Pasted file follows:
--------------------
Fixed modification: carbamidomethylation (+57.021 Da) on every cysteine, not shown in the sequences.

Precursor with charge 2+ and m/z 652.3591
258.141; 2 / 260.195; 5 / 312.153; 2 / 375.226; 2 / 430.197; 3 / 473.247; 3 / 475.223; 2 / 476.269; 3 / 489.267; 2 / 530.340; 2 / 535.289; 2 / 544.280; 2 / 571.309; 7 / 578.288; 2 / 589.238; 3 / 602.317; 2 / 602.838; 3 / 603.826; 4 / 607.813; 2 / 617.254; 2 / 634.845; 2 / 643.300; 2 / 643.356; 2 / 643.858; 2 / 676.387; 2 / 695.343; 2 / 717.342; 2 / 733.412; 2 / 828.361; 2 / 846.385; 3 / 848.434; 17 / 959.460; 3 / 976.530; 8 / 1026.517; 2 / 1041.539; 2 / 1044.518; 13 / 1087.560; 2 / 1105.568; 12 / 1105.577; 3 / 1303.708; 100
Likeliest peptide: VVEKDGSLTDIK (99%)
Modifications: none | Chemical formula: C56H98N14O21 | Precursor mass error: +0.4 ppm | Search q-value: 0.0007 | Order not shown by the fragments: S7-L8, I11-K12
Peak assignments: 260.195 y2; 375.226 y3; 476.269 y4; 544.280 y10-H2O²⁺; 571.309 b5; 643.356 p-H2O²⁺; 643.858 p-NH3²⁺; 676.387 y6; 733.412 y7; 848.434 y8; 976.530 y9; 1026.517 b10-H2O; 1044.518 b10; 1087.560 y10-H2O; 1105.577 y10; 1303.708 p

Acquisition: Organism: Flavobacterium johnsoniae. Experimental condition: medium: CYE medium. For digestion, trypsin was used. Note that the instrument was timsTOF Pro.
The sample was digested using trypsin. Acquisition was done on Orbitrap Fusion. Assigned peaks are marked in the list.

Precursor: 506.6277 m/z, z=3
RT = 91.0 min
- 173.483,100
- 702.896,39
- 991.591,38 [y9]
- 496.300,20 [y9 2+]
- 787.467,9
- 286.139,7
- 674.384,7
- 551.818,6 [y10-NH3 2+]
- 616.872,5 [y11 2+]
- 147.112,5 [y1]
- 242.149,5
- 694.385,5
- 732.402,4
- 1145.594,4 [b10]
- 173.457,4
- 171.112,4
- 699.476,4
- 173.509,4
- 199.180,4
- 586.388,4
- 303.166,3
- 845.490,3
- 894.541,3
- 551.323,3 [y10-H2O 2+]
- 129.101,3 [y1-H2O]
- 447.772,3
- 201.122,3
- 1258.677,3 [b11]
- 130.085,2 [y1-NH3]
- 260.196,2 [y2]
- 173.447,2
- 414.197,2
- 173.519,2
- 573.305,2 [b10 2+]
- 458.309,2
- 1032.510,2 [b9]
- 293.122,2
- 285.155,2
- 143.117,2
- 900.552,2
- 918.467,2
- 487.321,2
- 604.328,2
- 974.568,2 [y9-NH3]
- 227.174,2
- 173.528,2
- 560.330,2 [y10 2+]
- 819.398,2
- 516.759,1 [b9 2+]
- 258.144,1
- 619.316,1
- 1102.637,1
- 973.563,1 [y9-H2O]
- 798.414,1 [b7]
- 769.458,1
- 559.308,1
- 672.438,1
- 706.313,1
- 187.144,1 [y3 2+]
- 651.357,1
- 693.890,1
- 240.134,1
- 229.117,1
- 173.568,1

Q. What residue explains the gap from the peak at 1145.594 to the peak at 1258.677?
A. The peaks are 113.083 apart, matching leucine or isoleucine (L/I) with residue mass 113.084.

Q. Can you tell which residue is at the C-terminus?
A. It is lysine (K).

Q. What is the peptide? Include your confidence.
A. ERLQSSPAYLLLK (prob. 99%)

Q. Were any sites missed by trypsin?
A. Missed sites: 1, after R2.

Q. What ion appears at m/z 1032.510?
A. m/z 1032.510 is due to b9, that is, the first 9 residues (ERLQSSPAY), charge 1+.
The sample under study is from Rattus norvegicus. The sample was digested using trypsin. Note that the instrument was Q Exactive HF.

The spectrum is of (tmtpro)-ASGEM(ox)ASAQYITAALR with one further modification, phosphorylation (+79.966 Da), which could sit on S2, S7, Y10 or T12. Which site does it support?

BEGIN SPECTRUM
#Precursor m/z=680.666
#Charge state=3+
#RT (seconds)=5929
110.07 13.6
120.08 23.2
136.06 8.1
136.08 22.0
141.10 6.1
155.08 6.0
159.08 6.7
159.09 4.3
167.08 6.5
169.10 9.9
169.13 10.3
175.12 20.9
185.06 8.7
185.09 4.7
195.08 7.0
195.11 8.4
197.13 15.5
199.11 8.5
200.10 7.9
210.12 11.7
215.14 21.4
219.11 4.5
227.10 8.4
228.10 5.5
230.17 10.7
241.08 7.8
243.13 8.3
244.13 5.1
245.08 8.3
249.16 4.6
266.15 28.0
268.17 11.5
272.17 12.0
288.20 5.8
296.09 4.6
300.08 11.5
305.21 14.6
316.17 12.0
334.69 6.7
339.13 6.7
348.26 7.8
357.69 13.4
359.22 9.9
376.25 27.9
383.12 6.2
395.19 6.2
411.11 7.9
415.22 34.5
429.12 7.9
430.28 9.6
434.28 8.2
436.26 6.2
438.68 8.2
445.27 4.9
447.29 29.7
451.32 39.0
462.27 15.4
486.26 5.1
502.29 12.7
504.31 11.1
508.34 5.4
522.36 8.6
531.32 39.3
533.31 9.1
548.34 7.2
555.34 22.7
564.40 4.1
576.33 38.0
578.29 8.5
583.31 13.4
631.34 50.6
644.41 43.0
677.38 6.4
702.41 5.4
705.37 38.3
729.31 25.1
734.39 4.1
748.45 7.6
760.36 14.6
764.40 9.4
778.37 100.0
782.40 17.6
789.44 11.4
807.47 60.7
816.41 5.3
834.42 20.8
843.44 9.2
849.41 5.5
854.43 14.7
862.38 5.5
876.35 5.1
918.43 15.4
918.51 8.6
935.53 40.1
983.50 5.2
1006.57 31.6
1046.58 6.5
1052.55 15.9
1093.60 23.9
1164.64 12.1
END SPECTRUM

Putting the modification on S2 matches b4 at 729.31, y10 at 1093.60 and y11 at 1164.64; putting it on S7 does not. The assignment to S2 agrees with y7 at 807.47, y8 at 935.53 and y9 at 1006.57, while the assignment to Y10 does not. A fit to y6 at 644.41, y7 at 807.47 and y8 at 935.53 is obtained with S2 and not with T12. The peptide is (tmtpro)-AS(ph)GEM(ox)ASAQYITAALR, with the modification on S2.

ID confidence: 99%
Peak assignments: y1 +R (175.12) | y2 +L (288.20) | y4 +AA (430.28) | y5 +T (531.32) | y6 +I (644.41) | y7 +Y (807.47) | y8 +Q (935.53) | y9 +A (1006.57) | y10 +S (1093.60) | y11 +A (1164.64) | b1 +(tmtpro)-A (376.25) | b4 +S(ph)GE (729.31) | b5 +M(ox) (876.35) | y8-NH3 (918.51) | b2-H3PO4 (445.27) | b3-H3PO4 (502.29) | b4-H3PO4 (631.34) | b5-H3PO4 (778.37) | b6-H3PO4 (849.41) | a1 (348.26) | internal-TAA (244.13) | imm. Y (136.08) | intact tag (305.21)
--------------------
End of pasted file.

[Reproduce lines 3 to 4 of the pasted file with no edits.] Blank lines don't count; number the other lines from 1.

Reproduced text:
258.141; 2 / 260.195; 5 / 312.153; 2 / 375.226; 2 / 430.197; 3 / 473.247; 3 / 475.223; 2 / 476.269; 3 / 489.267; 2 / 530.340; 2 / 535.289; 2 / 544.280; 2 / 571.309; 7 / 578.288; 2 / 589.238; 3 / 602.317; 2 / 602.838; 3 / 603.826; 4 / 607.813; 2 / 617.254; 2 / 634.845; 2 / 643.300; 2 / 643.356; 2 / 643.858; 2 / 676.387; 2 / 695.343; 2 / 717.342; 2 / 733.412; 2 / 828.361; 2 / 846.385; 3 / 848.434; 17 / 959.460; 3 / 976.530; 8 / 1026.517; 2 / 1041.539; 2 / 1044.518; 13 / 1087.560; 2 / 1105.568; 12 / 1105.577; 3 / 1303.708; 100
Likeliest peptide: VVEKDGSLTDIK (99%)